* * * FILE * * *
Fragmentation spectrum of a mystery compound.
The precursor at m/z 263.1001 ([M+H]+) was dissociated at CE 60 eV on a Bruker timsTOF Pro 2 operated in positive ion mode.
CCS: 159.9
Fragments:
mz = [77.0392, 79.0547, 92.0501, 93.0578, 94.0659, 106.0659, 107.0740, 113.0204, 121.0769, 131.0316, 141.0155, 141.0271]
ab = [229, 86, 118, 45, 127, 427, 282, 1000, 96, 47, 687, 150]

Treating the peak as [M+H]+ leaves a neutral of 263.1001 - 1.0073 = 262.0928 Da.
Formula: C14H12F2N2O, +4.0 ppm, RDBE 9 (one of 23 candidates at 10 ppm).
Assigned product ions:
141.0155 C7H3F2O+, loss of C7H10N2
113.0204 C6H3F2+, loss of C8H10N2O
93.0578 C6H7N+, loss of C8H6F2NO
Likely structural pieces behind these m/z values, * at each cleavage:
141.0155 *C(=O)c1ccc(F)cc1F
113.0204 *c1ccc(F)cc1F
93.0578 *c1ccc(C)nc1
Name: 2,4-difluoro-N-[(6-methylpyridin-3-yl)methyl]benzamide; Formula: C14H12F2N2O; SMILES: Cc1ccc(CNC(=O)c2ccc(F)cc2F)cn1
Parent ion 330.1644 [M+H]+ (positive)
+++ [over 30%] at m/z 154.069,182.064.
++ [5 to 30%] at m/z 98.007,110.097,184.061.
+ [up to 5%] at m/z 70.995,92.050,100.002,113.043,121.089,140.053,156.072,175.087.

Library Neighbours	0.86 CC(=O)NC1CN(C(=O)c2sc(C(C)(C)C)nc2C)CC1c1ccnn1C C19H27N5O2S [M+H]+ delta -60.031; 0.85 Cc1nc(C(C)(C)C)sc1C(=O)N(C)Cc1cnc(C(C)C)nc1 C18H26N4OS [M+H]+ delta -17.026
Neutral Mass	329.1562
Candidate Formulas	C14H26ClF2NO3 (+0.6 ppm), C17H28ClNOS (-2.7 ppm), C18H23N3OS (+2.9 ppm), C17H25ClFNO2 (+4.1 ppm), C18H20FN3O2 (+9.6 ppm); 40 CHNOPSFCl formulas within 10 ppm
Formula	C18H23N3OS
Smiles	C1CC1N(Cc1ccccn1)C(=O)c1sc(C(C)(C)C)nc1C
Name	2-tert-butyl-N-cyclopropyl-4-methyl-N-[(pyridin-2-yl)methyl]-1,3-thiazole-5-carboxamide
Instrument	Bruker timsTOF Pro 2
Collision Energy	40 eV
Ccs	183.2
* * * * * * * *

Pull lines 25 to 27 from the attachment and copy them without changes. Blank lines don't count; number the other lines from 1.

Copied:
Formula	C18H23N3OS
Smiles	C1CC1N(Cc1ccccn1)C(=O)c1sc(C(C)(C)C)nc1C
Name	2-tert-butyl-N-cyclopropyl-4-methyl-N-[(pyridin-2-yl)methyl]-1,3-thiazole-5-carboxamide